How to Save a Conversation

The pauses were excruciating. My parents and I stared across the room at my chemistry teacher and his wife. We smiled with northern white Protestant smiles. We had nothing to say. I swore that when I grew up, I would never settle for an awkward conversation.

I was completely wrong. Only the rude and aggressive can fly through life without engaging in the occasional awkward chatter. I learned three ways to revive a dying conversation when you can’t just walk away.

To ask questions

I’m friends with the podcast host you’ve heard of. He makes his living interviewing people, including people who seem boring at first. But he always finds something to do. He is the same in real life: no matter what you say, he listens carefully, notices any hint of something interesting and asks about it.

You can’t just use this trick or your conversation will start to resemble a job interview. I was trapped in several conversations in which I was constantly answering questions, and the other person did not give me any material to ask them something in return. In between questions, you should:

Give longer answers than strictly necessary

A new question moves the conversation forward. Adding your own thoughts allows the conversation to breathe. Follow someone else’s answer with your own, or point out where you agree or (good-naturedly) disagree. Find a little tangent to continue.

A common mistake is just a literal answer to the question: “Where are you from?” “Rochester, State Province.” You are not filling out a form, you are having a conversation, so do it. “Actually a tiny town south of Rochester with one street lamp. Lima is called, like beans. They had a lima bean festival! “

You can answer differently each time. I don’t want to talk about beans in every conversation. Sometimes I mention a bar in my hometown called “the largest urinal in the world”, sometimes I talk about my tiny K-12 Baptist school, sometimes my favorite coffee shops in Rochester, sometimes my neighbors were a former one-room school building and a cornfield.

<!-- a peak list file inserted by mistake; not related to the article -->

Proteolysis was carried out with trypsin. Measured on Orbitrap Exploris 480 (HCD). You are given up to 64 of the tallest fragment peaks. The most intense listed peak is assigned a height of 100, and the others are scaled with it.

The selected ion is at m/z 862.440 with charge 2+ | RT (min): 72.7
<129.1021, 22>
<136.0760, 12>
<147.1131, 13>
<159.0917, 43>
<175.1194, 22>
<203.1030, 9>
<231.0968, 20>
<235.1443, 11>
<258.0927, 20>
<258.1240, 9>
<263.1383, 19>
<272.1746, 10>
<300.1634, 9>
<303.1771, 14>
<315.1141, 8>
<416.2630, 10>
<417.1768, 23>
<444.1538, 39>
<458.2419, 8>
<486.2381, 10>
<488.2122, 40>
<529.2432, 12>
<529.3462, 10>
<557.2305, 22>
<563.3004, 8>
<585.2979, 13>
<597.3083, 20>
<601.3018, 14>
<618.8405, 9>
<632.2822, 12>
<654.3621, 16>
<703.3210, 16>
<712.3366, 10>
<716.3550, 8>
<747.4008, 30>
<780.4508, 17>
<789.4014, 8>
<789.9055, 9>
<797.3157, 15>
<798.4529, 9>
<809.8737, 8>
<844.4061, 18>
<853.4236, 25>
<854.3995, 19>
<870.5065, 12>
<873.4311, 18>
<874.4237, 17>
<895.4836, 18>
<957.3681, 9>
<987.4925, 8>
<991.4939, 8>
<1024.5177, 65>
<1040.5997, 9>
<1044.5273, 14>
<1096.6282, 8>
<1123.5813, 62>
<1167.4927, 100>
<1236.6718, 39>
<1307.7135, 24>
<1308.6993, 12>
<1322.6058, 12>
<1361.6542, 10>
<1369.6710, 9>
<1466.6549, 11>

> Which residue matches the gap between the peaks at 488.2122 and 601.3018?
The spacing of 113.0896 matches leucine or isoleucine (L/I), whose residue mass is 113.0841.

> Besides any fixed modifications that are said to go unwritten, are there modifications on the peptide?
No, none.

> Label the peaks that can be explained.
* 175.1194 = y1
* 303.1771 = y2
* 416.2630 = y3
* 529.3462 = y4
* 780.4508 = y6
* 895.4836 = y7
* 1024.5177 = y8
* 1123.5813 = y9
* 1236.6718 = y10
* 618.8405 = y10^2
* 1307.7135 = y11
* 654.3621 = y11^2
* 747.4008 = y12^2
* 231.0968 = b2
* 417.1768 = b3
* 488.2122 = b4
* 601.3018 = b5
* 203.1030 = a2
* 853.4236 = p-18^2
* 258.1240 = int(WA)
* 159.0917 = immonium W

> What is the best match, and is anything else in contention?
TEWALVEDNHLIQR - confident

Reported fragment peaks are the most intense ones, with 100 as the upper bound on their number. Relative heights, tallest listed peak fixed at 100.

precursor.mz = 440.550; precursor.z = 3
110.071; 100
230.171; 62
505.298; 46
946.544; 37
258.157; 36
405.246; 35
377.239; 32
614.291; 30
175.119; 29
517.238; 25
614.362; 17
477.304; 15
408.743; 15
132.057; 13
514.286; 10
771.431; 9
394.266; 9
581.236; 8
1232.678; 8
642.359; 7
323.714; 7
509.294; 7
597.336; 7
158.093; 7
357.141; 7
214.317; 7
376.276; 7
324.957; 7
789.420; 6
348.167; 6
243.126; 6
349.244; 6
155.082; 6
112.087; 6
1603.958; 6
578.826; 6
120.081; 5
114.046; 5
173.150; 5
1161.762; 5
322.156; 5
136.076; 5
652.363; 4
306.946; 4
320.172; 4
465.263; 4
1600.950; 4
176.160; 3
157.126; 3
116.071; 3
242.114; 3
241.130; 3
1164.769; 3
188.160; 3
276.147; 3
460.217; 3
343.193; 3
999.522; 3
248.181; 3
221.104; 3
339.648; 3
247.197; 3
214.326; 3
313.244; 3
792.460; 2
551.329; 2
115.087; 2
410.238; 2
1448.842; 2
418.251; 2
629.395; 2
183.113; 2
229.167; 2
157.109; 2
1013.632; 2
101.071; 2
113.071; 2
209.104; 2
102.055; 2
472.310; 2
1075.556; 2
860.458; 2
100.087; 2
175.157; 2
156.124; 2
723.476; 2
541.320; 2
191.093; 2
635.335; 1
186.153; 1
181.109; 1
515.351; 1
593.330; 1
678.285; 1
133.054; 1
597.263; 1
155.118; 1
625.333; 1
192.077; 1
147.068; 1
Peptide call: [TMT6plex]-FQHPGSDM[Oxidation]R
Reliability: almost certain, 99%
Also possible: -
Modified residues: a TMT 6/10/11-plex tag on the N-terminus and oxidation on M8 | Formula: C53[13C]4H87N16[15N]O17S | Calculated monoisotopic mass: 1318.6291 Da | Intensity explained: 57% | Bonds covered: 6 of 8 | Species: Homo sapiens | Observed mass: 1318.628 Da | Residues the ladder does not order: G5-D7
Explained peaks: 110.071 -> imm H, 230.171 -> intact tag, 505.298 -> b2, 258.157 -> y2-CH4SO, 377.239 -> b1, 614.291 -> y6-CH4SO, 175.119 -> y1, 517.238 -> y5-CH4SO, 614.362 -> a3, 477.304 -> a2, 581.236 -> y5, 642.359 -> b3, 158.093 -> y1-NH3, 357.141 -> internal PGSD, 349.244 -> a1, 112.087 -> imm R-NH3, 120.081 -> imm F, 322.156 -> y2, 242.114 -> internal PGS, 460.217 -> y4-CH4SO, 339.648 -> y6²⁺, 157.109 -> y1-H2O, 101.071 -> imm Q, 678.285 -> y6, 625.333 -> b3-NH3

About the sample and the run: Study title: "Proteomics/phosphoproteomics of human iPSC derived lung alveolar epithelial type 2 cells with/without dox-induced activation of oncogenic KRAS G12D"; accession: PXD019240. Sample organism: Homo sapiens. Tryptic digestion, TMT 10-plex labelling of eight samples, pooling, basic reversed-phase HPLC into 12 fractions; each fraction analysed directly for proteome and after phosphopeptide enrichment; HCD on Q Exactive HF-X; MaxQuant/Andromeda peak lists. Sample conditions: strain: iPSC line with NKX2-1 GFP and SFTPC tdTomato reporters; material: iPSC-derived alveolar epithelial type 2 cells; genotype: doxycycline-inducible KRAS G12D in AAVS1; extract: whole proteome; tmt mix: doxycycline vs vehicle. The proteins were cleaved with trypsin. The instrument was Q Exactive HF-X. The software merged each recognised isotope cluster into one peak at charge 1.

Or I move on to talking about San Francisco, where I lived for three years of founding, and I miss it desperately. It didn’t hurt anyone that I didn’t stick to a strict answer, because we weren’t in the courtroom, but in a bad surf bar in Hell’s Kitchen.

Get ready to turn

In fact, I completely smelled the conversation at that surf bar just last week. Four of us talked about New York City neighborhoods and how each one is ennobled. We will think about the area, name a couple of changes in it, agree that the city as a whole is improving, and repeat. This is a normal conversation in New York, and we soon ran out of steam. We forgot to prepare the turn.

A twist is a change of topic. It’s not a jump — a new topic suddenly came up. Sometimes jumping is okay, but with people you don’t know well, it can highlight your desperation to find a new topic. Better to move away from something mentioned earlier.

This is where long question answers really pay off. If someone uses more than two sentences, you should set aside some details so that you can ask more about them later, or use them as an excuse to tell a new story outside the current conversation. This is why I love moving from Lima and Rochester to the more famous San Francisco, where there are a million things to share. (Or talk about gentrification again.)

Better to rely on what someone else has said, not your own. I have a bad habit of speaking monologues, getting distracted, and then picking up various digressions. If you only get distracted from what you raised yourself, even if you give the other person the opportunity to talk, you can still control the direction of the conversation too tightly. So when you want to turn, see if you can turn selflessly.

Always remember: everyone has something to be interesting. Small talk is tiresome until you find this thing.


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